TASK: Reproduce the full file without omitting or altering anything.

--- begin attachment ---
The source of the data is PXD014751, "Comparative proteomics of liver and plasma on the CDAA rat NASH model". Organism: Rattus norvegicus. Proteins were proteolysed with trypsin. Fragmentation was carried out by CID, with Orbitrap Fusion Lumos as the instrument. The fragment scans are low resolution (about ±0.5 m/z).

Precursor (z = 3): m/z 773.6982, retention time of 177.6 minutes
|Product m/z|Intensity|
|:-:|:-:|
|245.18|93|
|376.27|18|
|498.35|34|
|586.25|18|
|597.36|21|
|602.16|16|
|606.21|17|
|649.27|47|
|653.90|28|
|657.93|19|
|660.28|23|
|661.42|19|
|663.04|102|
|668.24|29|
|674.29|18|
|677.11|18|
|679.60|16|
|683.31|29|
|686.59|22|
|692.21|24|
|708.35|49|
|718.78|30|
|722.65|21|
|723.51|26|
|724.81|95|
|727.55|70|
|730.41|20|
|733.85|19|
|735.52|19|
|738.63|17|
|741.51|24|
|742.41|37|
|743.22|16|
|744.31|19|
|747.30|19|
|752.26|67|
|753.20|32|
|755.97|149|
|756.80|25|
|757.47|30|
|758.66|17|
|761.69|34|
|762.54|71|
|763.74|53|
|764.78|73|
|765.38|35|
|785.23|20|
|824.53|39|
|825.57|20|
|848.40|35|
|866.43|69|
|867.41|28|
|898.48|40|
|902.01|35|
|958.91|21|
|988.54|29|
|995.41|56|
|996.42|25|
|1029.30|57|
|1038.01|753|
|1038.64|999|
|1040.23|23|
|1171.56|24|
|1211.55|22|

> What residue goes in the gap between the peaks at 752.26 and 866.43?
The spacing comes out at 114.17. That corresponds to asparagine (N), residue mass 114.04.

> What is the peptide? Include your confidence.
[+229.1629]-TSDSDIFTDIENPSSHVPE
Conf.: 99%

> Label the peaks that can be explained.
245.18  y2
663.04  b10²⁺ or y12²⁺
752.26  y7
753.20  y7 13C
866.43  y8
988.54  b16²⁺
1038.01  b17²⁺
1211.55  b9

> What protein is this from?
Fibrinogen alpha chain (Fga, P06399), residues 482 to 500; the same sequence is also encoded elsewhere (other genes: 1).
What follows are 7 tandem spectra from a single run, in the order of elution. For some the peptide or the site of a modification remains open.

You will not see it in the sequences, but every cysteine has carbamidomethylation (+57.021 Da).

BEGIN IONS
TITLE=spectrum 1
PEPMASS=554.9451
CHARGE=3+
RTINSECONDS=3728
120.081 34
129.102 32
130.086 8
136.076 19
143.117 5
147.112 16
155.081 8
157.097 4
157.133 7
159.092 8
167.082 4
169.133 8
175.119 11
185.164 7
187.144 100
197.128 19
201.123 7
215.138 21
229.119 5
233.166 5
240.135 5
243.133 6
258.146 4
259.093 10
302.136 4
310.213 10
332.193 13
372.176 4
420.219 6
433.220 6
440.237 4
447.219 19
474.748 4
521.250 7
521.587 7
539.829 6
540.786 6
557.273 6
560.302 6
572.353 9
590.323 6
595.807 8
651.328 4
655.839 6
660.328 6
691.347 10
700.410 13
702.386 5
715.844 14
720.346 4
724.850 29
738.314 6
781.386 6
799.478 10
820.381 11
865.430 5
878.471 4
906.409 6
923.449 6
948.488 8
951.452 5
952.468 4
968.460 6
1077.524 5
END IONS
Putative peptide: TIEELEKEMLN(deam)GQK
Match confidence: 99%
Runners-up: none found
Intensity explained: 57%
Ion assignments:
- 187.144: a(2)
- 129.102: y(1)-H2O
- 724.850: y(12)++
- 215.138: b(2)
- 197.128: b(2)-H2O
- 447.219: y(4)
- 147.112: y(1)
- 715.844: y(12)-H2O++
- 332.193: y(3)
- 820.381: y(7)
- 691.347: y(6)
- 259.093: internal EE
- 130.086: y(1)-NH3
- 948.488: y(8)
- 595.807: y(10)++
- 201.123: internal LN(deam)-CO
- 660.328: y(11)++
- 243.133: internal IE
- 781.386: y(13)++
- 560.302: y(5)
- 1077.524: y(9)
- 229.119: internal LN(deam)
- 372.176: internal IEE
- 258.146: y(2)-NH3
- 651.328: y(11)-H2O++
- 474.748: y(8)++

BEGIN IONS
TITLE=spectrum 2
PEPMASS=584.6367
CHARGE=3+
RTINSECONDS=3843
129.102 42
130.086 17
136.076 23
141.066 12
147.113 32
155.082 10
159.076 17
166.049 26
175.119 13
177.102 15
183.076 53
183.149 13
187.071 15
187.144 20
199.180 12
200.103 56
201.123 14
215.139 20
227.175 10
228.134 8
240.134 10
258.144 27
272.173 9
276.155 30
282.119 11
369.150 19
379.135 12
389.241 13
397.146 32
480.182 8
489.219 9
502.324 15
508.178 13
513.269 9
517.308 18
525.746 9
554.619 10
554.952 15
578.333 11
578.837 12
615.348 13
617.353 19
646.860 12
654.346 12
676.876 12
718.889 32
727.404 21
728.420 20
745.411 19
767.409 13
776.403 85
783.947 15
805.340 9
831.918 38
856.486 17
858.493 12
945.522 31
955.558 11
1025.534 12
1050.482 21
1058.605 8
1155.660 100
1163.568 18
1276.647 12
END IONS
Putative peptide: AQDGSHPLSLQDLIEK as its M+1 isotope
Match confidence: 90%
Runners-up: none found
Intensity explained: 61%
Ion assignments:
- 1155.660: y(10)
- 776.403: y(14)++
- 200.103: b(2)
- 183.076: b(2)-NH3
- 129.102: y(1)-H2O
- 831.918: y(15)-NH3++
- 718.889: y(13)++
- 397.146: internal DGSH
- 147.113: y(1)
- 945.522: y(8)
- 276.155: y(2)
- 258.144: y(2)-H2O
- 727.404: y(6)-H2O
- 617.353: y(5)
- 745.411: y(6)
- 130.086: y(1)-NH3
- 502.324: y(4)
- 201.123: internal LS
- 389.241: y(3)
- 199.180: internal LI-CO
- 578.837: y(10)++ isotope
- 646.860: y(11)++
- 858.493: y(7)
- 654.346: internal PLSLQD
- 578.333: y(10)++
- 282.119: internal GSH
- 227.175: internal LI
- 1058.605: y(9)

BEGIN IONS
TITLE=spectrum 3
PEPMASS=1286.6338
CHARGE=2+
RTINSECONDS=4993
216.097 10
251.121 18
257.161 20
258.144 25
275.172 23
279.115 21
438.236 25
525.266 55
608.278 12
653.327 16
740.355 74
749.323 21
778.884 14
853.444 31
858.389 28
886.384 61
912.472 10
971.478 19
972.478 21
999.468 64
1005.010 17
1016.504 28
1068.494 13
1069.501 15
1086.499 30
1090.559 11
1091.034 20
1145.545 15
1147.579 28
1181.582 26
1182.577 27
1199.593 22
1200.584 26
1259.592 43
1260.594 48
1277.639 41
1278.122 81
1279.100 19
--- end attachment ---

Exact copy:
The source of the data is PXD014751, "Comparative proteomics of liver and plasma on the CDAA rat NASH model". Organism: Rattus norvegicus. Proteins were proteolysed with trypsin. Fragmentation was carried out by CID, with Orbitrap Fusion Lumos as the instrument. The fragment scans are low resolution (about ±0.5 m/z).

Precursor (z = 3): m/z 773.6982, retention time of 177.6 minutes
|Product m/z|Intensity|
|:-:|:-:|
|245.18|93|
|376.27|18|
|498.35|34|
|586.25|18|
|597.36|21|
|602.16|16|
|606.21|17|
|649.27|47|
|653.90|28|
|657.93|19|
|660.28|23|
|661.42|19|
|663.04|102|
|668.24|29|
|674.29|18|
|677.11|18|
|679.60|16|
|683.31|29|
|686.59|22|
|692.21|24|
|708.35|49|
|718.78|30|
|722.65|21|
|723.51|26|
|724.81|95|
|727.55|70|
|730.41|20|
|733.85|19|
|735.52|19|
|738.63|17|
|741.51|24|
|742.41|37|
|743.22|16|
|744.31|19|
|747.30|19|
|752.26|67|
|753.20|32|
|755.97|149|
|756.80|25|
|757.47|30|
|758.66|17|
|761.69|34|
|762.54|71|
|763.74|53|
|764.78|73|
|765.38|35|
|785.23|20|
|824.53|39|
|825.57|20|
|848.40|35|
|866.43|69|
|867.41|28|
|898.48|40|
|902.01|35|
|958.91|21|
|988.54|29|
|995.41|56|
|996.42|25|
|1029.30|57|
|1038.01|753|
|1038.64|999|
|1040.23|23|
|1171.56|24|
|1211.55|22|

> What residue goes in the gap between the peaks at 752.26 and 866.43?
The spacing comes out at 114.17. That corresponds to asparagine (N), residue mass 114.04.

> What is the peptide? Include your confidence.
[+229.1629]-TSDSDIFTDIENPSSHVPE
Conf.: 99%

> Label the peaks that can be explained.
245.18  y2
663.04  b10²⁺ or y12²⁺
752.26  y7
753.20  y7 13C
866.43  y8
988.54  b16²⁺
1038.01  b17²⁺
1211.55  b9

> What protein is this from?
Fibrinogen alpha chain (Fga, P06399), residues 482 to 500; the same sequence is also encoded elsewhere (other genes: 1).
What follows are 7 tandem spectra from a single run, in the order of elution. For some the peptide or the site of a modification remains open.

You will not see it in the sequences, but every cysteine has carbamidomethylation (+57.021 Da).

BEGIN IONS
TITLE=spectrum 1
PEPMASS=554.9451
CHARGE=3+
RTINSECONDS=3728
120.081 34
129.102 32
130.086 8
136.076 19
143.117 5
147.112 16
155.081 8
157.097 4
157.133 7
159.092 8
167.082 4
169.133 8
175.119 11
185.164 7
187.144 100
197.128 19
201.123 7
215.138 21
229.119 5
233.166 5
240.135 5
243.133 6
258.146 4
259.093 10
302.136 4
310.213 10
332.193 13
372.176 4
420.219 6
433.220 6
440.237 4
447.219 19
474.748 4
521.250 7
521.587 7
539.829 6
540.786 6
557.273 6
560.302 6
572.353 9
590.323 6
595.807 8
651.328 4
655.839 6
660.328 6
691.347 10
700.410 13
702.386 5
715.844 14
720.346 4
724.850 29
738.314 6
781.386 6
799.478 10
820.381 11
865.430 5
878.471 4
906.409 6
923.449 6
948.488 8
951.452 5
952.468 4
968.460 6
1077.524 5
END IONS
Putative peptide: TIEELEKEMLN(deam)GQK
Match confidence: 99%
Runners-up: none found
Intensity explained: 57%
Ion assignments:
- 187.144: a(2)
- 129.102: y(1)-H2O
- 724.850: y(12)++
- 215.138: b(2)
- 197.128: b(2)-H2O
- 447.219: y(4)
- 147.112: y(1)
- 715.844: y(12)-H2O++
- 332.193: y(3)
- 820.381: y(7)
- 691.347: y(6)
- 259.093: internal EE
- 130.086: y(1)-NH3
- 948.488: y(8)
- 595.807: y(10)++
- 201.123: internal LN(deam)-CO
- 660.328: y(11)++
- 243.133: internal IE
- 781.386: y(13)++
- 560.302: y(5)
- 1077.524: y(9)
- 229.119: internal LN(deam)
- 372.176: internal IEE
- 258.146: y(2)-NH3
- 651.328: y(11)-H2O++
- 474.748: y(8)++

BEGIN IONS
TITLE=spectrum 2
PEPMASS=584.6367
CHARGE=3+
RTINSECONDS=3843
129.102 42
130.086 17
136.076 23
141.066 12
147.113 32
155.082 10
159.076 17
166.049 26
175.119 13
177.102 15
183.076 53
183.149 13
187.071 15
187.144 20
199.180 12
200.103 56
201.123 14
215.139 20
227.175 10
228.134 8
240.134 10
258.144 27
272.173 9
276.155 30
282.119 11
369.150 19
379.135 12
389.241 13
397.146 32
480.182 8
489.219 9
502.324 15
508.178 13
513.269 9
517.308 18
525.746 9
554.619 10
554.952 15
578.333 11
578.837 12
615.348 13
617.353 19
646.860 12
654.346 12
676.876 12
718.889 32
727.404 21
728.420 20
745.411 19
767.409 13
776.403 85
783.947 15
805.340 9
831.918 38
856.486 17
858.493 12
945.522 31
955.558 11
1025.534 12
1050.482 21
1058.605 8
1155.660 100
1163.568 18
1276.647 12
END IONS
Putative peptide: AQDGSHPLSLQDLIEK as its M+1 isotope
Match confidence: 90%
Runners-up: none found
Intensity explained: 61%
Ion assignments:
- 1155.660: y(10)
- 776.403: y(14)++
- 200.103: b(2)
- 183.076: b(2)-NH3
- 129.102: y(1)-H2O
- 831.918: y(15)-NH3++
- 718.889: y(13)++
- 397.146: internal DGSH
- 147.113: y(1)
- 945.522: y(8)
- 276.155: y(2)
- 258.144: y(2)-H2O
- 727.404: y(6)-H2O
- 617.353: y(5)
- 745.411: y(6)
- 130.086: y(1)-NH3
- 502.324: y(4)
- 201.123: internal LS
- 389.241: y(3)
- 199.180: internal LI-CO
- 578.837: y(10)++ isotope
- 646.860: y(11)++
- 858.493: y(7)
- 654.346: internal PLSLQD
- 578.333: y(10)++
- 282.119: internal GSH
- 227.175: internal LI
- 1058.605: y(9)

BEGIN IONS
TITLE=spectrum 3
PEPMASS=1286.6338
CHARGE=2+
RTINSECONDS=4993
216.097 10
251.121 18
257.161 20
258.144 25
275.172 23
279.115 21
438.236 25
525.266 55
608.278 12
653.327 16
740.355 74
749.323 21
778.884 14
853.444 31
858.389 28
886.384 61
912.472 10
971.478 19
972.478 21
999.468 64
1005.010 17
1016.504 28
1068.494 13
1069.501 15
1086.499 30
1090.559 11
1091.034 20
1145.545 15
1147.579 28
1181.582 26
1182.577 27
1199.593 22
1200.584 26
1259.592 43
1260.594 48
1277.639 41
1278.122 81
1279.100 19